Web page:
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scientific articles

Community Health Workers as Support for Sickle Cell Care

key information

source: American Journal of Preventive Medicine

year: 2016

authors: Hsu LL, Green NS, Donnell Ivy E, Neunert CE, Smaldone A, Johnson S, Castillo S, Castillo A, Thompson T, Hampton K, Strouse JJ, Stewart R, Hughes T, Banks S, Smith-Whitley K, King A, Brown M, Ohene-Frempong K, Smith WR, Martin M

summary/abstract:

Community health workers are increasingly recognized as useful for improving health care and health outcomes for a variety of chronic conditions. Community health workers can provide social support, navigation of health systems and resources, and lay counseling. Social and cultural alignment of community health workers with the population they serve is an important aspect of community health worker intervention. Although community health worker interventions have been shown to improve patient-centered outcomes in underserved communities, these interventions have not been evaluated with sickle cell disease. Evidence from other disease areas suggests that community health worker intervention also would be effective for these patients. Sickle cell disease is complex, with a range of barriers to multifaceted care needs at the individual, family/friend, clinical organization, and community levels. Care delivery is complicated by disparities in health care: access, delivery, services, and cultural mismatches between providers and families. Current practices inadequately address or provide incomplete control of symptoms, especially pain, resulting in decreased quality of life and high medical expense. The authors propose that care and care outcomes for people with sickle cell disease could be improved through community health worker case management, social support, and health system navigation. This paper outlines implementation strategies in current use to test community health workers for sickle cell disease management in a variety of settings. National medical and advocacy efforts to develop the community health workforce for sickle cell disease management may enhance the progress and development of “best practices” for this area of community-based care.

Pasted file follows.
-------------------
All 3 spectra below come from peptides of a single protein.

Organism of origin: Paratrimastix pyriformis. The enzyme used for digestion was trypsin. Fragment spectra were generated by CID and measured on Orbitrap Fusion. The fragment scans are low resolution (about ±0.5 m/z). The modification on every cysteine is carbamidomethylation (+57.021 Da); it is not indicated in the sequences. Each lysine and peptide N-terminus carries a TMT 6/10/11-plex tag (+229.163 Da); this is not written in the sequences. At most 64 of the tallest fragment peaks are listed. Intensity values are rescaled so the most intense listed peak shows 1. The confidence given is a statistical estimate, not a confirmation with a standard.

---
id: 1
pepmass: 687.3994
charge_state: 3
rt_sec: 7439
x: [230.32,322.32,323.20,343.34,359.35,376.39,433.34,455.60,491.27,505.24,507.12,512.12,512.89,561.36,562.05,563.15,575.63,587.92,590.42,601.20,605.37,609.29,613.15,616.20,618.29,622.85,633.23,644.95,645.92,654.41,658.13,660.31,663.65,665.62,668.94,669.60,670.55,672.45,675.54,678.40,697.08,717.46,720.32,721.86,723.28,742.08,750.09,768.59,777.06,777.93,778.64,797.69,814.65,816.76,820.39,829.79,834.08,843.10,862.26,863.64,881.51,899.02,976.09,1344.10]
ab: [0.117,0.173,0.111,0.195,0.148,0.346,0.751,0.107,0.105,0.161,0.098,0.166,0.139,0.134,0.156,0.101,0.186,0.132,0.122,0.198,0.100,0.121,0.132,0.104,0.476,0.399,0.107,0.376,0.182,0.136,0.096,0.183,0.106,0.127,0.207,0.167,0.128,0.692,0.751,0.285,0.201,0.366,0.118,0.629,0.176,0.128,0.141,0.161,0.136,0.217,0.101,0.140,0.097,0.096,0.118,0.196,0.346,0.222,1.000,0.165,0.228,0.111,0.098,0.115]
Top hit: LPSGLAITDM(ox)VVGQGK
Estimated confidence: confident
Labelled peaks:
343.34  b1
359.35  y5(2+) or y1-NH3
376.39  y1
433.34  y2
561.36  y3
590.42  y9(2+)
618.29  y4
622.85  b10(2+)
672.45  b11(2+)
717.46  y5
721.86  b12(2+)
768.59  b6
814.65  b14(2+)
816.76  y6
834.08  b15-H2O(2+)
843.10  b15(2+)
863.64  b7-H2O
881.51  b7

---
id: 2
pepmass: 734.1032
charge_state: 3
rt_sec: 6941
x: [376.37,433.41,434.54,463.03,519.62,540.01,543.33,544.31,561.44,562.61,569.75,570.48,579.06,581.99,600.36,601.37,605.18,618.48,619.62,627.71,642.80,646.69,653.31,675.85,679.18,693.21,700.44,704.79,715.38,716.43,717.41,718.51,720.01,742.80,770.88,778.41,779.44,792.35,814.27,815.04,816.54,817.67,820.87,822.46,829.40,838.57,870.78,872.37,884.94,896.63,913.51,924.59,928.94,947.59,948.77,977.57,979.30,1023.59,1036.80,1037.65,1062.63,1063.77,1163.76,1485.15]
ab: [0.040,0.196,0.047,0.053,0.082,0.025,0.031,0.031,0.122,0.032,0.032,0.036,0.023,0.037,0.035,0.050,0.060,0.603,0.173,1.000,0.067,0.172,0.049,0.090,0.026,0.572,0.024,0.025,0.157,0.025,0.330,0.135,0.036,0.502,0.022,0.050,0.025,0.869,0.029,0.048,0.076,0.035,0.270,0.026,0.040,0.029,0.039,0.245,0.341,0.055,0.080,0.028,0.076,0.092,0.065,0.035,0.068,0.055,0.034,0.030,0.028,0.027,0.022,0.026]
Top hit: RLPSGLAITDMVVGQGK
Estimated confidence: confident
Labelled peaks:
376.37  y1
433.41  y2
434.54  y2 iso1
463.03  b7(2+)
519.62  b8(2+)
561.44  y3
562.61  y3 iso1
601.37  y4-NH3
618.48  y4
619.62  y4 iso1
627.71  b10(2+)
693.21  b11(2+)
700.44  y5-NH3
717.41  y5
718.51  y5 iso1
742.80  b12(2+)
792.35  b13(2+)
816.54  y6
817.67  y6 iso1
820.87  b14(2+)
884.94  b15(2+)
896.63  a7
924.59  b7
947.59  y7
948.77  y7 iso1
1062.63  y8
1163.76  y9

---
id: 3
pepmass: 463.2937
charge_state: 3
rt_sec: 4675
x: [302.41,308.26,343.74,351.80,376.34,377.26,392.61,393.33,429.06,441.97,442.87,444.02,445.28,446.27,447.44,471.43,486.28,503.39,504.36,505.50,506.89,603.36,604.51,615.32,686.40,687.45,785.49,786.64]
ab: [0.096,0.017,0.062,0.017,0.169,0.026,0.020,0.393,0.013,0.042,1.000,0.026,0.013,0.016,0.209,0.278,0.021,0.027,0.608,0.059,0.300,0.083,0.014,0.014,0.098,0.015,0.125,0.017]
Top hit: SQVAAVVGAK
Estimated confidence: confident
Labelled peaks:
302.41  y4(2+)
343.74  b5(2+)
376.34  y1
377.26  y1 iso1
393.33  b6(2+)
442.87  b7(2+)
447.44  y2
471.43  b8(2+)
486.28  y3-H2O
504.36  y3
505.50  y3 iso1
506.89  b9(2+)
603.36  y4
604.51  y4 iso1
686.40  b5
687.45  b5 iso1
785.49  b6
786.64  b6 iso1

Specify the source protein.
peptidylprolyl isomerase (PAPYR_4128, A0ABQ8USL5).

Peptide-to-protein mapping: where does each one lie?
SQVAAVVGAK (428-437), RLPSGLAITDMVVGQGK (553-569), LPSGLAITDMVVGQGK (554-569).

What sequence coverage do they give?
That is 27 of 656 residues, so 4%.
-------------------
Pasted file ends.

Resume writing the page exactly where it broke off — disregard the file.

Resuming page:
organisation: University of Illinois at Chicago; Columbia University; Health Resources and Services Administration, Rockville; Virginia Commonwealth University; Sickle Cell Disease Foundation of Tennessee; Indiana Hemophilia and Thrombosis Center; Johns Hopkins University School of Medicine, Baltimore; Sickle Cell Disease Association of Illinois; Sickle Cell Disease Association of America, Baltimore; Children's Hospital of Philadelphia; Washington University; Sickle Cell Disease Foundation of California

DOI: 10.1016/j.amepre.2016.01.016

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